Now we need to get the body ready. Sew the darts on the front and back body pieces. I also added a slit from the top of the pack piece to about 2/3 down that I will add buttons to so once the bat is done I can access the lilypad if I need to. This also helps because we can sew everything internally and then turn it out so the outside is out. Then sew the wings made out of the accent fabric to the front of the body and the normal fabric wings to the back of the body. Now it is time to start adding in the lilypad!

Step 4: Sewing in the Lilypad and Led's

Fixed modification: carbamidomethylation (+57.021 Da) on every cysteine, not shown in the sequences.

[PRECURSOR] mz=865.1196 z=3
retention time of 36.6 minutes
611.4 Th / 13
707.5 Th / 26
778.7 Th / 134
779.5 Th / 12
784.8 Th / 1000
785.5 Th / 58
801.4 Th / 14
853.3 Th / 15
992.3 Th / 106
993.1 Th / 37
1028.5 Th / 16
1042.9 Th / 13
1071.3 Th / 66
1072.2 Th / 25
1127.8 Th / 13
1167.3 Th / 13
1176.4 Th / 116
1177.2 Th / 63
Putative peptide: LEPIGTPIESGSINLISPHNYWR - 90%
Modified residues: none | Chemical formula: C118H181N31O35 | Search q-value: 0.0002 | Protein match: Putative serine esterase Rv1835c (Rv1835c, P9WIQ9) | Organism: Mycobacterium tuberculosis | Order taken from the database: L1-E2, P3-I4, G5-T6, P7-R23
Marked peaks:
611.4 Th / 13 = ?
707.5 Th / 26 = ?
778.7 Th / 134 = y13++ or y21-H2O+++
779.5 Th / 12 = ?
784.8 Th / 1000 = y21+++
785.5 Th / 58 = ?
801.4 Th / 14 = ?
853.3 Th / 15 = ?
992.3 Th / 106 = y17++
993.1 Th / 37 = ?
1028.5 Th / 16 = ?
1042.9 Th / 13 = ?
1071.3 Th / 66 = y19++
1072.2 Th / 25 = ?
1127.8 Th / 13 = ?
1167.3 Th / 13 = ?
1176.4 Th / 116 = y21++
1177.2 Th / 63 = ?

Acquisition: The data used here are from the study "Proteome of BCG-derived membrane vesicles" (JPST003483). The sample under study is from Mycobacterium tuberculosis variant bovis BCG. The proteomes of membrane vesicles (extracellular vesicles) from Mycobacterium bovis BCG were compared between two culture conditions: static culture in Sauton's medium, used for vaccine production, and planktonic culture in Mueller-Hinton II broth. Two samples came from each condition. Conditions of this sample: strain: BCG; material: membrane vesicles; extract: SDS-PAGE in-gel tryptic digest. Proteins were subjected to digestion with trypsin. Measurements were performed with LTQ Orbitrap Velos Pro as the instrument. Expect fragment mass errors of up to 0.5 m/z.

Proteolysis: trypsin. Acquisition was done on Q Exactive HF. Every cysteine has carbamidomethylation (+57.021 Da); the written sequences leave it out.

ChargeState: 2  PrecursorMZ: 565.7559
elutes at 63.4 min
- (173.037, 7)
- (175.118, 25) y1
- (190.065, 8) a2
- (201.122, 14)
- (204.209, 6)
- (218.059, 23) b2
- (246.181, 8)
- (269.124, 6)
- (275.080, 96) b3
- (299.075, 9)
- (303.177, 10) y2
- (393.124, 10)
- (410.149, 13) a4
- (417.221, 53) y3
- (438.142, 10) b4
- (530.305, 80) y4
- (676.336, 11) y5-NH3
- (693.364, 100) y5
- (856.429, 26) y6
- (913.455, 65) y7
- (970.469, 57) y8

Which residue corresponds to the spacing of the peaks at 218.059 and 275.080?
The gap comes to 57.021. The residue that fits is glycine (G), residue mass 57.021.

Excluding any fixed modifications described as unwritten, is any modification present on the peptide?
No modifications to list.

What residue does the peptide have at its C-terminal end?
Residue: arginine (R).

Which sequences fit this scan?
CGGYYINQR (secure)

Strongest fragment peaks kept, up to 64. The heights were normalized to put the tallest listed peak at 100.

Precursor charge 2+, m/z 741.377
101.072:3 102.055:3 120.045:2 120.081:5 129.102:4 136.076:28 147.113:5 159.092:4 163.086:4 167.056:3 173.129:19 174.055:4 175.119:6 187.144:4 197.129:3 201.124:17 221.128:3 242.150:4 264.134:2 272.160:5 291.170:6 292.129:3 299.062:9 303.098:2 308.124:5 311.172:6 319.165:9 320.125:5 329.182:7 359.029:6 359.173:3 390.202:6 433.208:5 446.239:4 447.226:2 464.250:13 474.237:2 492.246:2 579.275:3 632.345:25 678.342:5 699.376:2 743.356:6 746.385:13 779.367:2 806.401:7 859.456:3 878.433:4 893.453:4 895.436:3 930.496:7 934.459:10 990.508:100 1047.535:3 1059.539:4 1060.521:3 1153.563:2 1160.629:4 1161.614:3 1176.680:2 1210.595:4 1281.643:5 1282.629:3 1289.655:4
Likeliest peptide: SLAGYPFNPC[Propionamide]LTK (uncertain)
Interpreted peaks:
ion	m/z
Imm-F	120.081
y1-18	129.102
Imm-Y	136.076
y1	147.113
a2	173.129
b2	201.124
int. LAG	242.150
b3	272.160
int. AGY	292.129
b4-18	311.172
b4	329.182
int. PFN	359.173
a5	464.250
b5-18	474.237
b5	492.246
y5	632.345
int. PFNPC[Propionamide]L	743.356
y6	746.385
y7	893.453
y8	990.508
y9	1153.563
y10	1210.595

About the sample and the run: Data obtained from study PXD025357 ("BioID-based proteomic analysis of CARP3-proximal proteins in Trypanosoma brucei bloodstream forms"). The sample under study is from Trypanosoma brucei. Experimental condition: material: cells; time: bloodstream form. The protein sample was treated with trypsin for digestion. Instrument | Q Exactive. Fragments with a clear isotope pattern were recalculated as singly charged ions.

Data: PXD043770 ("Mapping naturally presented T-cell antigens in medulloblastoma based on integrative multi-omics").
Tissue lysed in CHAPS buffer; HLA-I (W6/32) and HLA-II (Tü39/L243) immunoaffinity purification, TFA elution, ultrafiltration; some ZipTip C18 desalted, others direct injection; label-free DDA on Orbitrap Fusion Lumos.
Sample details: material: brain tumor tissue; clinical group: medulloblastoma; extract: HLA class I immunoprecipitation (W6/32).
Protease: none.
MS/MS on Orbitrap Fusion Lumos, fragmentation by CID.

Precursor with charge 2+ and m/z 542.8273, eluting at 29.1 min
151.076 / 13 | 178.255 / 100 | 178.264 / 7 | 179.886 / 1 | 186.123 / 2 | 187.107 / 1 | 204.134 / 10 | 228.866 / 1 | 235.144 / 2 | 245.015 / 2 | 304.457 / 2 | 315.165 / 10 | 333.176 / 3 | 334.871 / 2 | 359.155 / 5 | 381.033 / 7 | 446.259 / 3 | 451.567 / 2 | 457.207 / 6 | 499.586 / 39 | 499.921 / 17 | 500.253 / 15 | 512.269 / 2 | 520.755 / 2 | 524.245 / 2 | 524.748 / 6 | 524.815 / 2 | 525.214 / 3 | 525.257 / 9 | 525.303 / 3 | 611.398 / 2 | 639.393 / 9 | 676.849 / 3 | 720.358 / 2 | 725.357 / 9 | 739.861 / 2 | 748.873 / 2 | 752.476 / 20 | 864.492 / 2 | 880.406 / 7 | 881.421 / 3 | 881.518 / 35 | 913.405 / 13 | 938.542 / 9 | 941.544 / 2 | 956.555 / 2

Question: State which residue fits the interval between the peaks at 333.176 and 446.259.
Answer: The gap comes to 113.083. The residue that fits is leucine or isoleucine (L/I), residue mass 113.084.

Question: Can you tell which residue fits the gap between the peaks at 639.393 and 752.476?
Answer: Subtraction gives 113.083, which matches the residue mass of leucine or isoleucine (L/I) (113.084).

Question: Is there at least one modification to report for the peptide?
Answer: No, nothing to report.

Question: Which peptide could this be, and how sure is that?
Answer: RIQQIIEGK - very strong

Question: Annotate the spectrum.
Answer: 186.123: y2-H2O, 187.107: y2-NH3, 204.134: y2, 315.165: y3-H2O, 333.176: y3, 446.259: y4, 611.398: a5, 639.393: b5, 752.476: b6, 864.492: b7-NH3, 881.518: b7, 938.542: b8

Before you start sewing in led's you are going to want to draw out where you want the led's to go and how you are going to arrange the conductive thread. It is important to make sure your conductive thread doesn't end up touching or you could short out your led or your sensor (I did that and needed to get a new sensor). I put 2 led's on each wing and used 2 led's for the eyes. You can have more or less led's depending on the size of your lilypad but remember that you need to keep 2 pins free for your light sensor. You also need to pay attention to how you orient the lilypad so the pins for the light sensor are facing up. That way you can put the sensor in the middle of the bat's chest.